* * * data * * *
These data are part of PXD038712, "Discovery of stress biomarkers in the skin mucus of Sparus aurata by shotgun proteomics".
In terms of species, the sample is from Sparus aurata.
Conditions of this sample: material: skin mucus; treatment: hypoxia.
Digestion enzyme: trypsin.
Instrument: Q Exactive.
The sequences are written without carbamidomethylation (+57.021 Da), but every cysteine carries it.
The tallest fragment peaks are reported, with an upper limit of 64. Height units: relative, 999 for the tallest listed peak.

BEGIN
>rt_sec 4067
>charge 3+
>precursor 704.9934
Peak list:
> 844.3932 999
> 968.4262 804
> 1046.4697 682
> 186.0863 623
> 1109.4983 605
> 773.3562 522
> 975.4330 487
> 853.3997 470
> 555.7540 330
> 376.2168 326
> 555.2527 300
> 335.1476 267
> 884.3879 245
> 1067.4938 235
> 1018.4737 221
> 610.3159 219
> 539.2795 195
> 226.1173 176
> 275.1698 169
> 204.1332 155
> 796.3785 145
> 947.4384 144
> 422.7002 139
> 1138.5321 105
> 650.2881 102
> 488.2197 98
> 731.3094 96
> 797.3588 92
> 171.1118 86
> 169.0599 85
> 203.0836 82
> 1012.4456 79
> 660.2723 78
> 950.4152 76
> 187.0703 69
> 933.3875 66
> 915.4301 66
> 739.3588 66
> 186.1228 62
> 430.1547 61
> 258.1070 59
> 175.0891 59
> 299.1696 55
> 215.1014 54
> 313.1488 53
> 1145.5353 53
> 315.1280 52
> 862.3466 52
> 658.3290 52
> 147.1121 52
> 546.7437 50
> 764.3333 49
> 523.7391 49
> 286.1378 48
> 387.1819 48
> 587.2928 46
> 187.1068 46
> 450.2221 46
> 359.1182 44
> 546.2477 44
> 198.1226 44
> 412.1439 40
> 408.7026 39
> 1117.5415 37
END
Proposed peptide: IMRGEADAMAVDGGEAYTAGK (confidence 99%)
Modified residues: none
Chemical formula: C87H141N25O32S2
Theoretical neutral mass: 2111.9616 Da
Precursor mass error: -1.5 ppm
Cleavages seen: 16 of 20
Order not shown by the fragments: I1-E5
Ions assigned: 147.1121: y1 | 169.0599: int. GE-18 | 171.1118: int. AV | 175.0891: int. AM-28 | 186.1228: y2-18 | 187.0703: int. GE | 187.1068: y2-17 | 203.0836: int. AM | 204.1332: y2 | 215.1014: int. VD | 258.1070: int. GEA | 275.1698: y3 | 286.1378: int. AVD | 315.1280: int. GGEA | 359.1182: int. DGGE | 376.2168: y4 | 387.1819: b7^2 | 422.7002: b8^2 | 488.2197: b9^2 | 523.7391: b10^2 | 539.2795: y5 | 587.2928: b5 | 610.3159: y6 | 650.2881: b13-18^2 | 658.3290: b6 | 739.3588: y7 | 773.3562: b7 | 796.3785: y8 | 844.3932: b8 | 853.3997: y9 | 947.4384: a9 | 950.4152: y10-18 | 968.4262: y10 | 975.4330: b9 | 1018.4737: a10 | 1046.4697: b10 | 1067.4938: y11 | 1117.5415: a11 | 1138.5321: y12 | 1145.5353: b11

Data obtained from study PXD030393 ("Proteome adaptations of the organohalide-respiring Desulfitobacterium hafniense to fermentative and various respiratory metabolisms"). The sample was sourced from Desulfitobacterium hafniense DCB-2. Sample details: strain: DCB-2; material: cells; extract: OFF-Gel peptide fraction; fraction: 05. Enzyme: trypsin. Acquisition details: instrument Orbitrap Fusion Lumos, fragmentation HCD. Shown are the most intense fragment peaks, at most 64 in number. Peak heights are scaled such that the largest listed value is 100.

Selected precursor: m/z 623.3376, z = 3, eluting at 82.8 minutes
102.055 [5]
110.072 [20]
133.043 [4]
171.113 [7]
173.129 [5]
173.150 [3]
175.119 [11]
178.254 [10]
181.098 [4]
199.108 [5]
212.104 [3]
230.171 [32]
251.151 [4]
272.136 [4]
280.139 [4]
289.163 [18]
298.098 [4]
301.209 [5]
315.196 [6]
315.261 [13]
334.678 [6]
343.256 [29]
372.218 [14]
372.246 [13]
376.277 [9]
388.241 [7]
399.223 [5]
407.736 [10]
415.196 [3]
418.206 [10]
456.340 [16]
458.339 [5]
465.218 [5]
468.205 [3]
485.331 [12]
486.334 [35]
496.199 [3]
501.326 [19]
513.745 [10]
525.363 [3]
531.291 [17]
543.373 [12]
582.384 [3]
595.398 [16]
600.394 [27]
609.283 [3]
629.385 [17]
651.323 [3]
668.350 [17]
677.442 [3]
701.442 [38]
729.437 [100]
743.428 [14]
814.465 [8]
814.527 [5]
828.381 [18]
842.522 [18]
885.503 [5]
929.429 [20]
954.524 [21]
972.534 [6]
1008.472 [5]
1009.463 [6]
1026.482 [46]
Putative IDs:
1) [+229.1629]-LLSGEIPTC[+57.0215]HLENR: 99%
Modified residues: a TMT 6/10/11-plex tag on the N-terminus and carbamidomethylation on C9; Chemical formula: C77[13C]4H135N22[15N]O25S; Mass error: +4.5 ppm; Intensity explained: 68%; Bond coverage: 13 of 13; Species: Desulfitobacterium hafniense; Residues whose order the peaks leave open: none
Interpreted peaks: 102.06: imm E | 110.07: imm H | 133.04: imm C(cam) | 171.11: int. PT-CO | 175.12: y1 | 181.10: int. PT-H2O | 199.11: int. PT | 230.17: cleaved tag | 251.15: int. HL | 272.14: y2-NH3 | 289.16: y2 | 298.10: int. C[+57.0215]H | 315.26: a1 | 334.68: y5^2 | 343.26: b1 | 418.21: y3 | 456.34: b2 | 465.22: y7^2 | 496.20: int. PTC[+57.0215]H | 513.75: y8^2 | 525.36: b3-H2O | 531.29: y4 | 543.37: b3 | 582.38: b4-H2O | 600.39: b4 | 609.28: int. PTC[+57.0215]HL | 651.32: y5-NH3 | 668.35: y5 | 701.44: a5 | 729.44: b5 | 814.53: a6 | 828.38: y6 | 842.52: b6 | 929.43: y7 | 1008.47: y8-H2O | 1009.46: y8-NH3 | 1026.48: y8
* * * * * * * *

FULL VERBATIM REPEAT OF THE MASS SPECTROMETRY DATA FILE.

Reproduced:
These data are part of PXD038712, "Discovery of stress biomarkers in the skin mucus of Sparus aurata by shotgun proteomics".
In terms of species, the sample is from Sparus aurata.
Conditions of this sample: material: skin mucus; treatment: hypoxia.
Digestion enzyme: trypsin.
Instrument: Q Exactive.
The sequences are written without carbamidomethylation (+57.021 Da), but every cysteine carries it.
The tallest fragment peaks are reported, with an upper limit of 64. Height units: relative, 999 for the tallest listed peak.

BEGIN
>rt_sec 4067
>charge 3+
>precursor 704.9934
Peak list:
> 844.3932 999
> 968.4262 804
> 1046.4697 682
> 186.0863 623
> 1109.4983 605
> 773.3562 522
> 975.4330 487
> 853.3997 470
> 555.7540 330
> 376.2168 326
> 555.2527 300
> 335.1476 267
> 884.3879 245
> 1067.4938 235
> 1018.4737 221
> 610.3159 219
> 539.2795 195
> 226.1173 176
> 275.1698 169
> 204.1332 155
> 796.3785 145
> 947.4384 144
> 422.7002 139
> 1138.5321 105
> 650.2881 102
> 488.2197 98
> 731.3094 96
> 797.3588 92
> 171.1118 86
> 169.0599 85
> 203.0836 82
> 1012.4456 79
> 660.2723 78
> 950.4152 76
> 187.0703 69
> 933.3875 66
> 915.4301 66
> 739.3588 66
> 186.1228 62
> 430.1547 61
> 258.1070 59
> 175.0891 59
> 299.1696 55
> 215.1014 54
> 313.1488 53
> 1145.5353 53
> 315.1280 52
> 862.3466 52
> 658.3290 52
> 147.1121 52
> 546.7437 50
> 764.3333 49
> 523.7391 49
> 286.1378 48
> 387.1819 48
> 587.2928 46
> 187.1068 46
> 450.2221 46
> 359.1182 44
> 546.2477 44
> 198.1226 44
> 412.1439 40
> 408.7026 39
> 1117.5415 37
END
Proposed peptide: IMRGEADAMAVDGGEAYTAGK (confidence 99%)
Modified residues: none
Chemical formula: C87H141N25O32S2
Theoretical neutral mass: 2111.9616 Da
Precursor mass error: -1.5 ppm
Cleavages seen: 16 of 20
Order not shown by the fragments: I1-E5
Ions assigned: 147.1121: y1 | 169.0599: int. GE-18 | 171.1118: int. AV | 175.0891: int. AM-28 | 186.1228: y2-18 | 187.0703: int. GE | 187.1068: y2-17 | 203.0836: int. AM | 204.1332: y2 | 215.1014: int. VD | 258.1070: int. GEA | 275.1698: y3 | 286.1378: int. AVD | 315.1280: int. GGEA | 359.1182: int. DGGE | 376.2168: y4 | 387.1819: b7^2 | 422.7002: b8^2 | 488.2197: b9^2 | 523.7391: b10^2 | 539.2795: y5 | 587.2928: b5 | 610.3159: y6 | 650.2881: b13-18^2 | 658.3290: b6 | 739.3588: y7 | 773.3562: b7 | 796.3785: y8 | 844.3932: b8 | 853.3997: y9 | 947.4384: a9 | 950.4152: y10-18 | 968.4262: y10 | 975.4330: b9 | 1018.4737: a10 | 1046.4697: b10 | 1067.4938: y11 | 1117.5415: a11 | 1138.5321: y12 | 1145.5353: b11

Data obtained from study PXD030393 ("Proteome adaptations of the organohalide-respiring Desulfitobacterium hafniense to fermentative and various respiratory metabolisms"). The sample was sourced from Desulfitobacterium hafniense DCB-2. Sample details: strain: DCB-2; material: cells; extract: OFF-Gel peptide fraction; fraction: 05. Enzyme: trypsin. Acquisition details: instrument Orbitrap Fusion Lumos, fragmentation HCD. Shown are the most intense fragment peaks, at most 64 in number. Peak heights are scaled such that the largest listed value is 100.

Selected precursor: m/z 623.3376, z = 3, eluting at 82.8 minutes
102.055 [5]
110.072 [20]
133.043 [4]
171.113 [7]
173.129 [5]
173.150 [3]
175.119 [11]
178.254 [10]
181.098 [4]
199.108 [5]
212.104 [3]
230.171 [32]
251.151 [4]
272.136 [4]
280.139 [4]
289.163 [18]
298.098 [4]
301.209 [5]
315.196 [6]
315.261 [13]
334.678 [6]
343.256 [29]
372.218 [14]
372.246 [13]
376.277 [9]
388.241 [7]
399.223 [5]
407.736 [10]
415.196 [3]
418.206 [10]
456.340 [16]
458.339 [5]
465.218 [5]
468.205 [3]
485.331 [12]
486.334 [35]
496.199 [3]
501.326 [19]
513.745 [10]
525.363 [3]
531.291 [17]
543.373 [12]
582.384 [3]
595.398 [16]
600.394 [27]
609.283 [3]
629.385 [17]
651.323 [3]
668.350 [17]
677.442 [3]
701.442 [38]
729.437 [100]
743.428 [14]
814.465 [8]
814.527 [5]
828.381 [18]
842.522 [18]
885.503 [5]
929.429 [20]
954.524 [21]
972.534 [6]
1008.472 [5]
1009.463 [6]
1026.482 [46]
Putative IDs:
1) [+229.1629]-LLSGEIPTC[+57.0215]HLENR: 99%
Modified residues: a TMT 6/10/11-plex tag on the N-terminus and carbamidomethylation on C9; Chemical formula: C77[13C]4H135N22[15N]O25S; Mass error: +4.5 ppm; Intensity explained: 68%; Bond coverage: 13 of 13; Species: Desulfitobacterium hafniense; Residues whose order the peaks leave open: none
Interpreted peaks: 102.06: imm E | 110.07: imm H | 133.04: imm C(cam) | 171.11: int. PT-CO | 175.12: y1 | 181.10: int. PT-H2O | 199.11: int. PT | 230.17: cleaved tag | 251.15: int. HL | 272.14: y2-NH3 | 289.16: y2 | 298.10: int. C[+57.0215]H | 315.26: a1 | 334.68: y5^2 | 343.26: b1 | 418.21: y3 | 456.34: b2 | 465.22: y7^2 | 496.20: int. PTC[+57.0215]H | 513.75: y8^2 | 525.36: b3-H2O | 531.29: y4 | 543.37: b3 | 582.38: b4-H2O | 600.39: b4 | 609.28: int. PTC[+57.0215]HL | 651.32: y5-NH3 | 668.35: y5 | 701.44: a5 | 729.44: b5 | 814.53: a6 | 828.38: y6 | 842.52: b6 | 929.43: y7 | 1008.47: y8-H2O | 1009.46: y8-NH3 | 1026.48: y8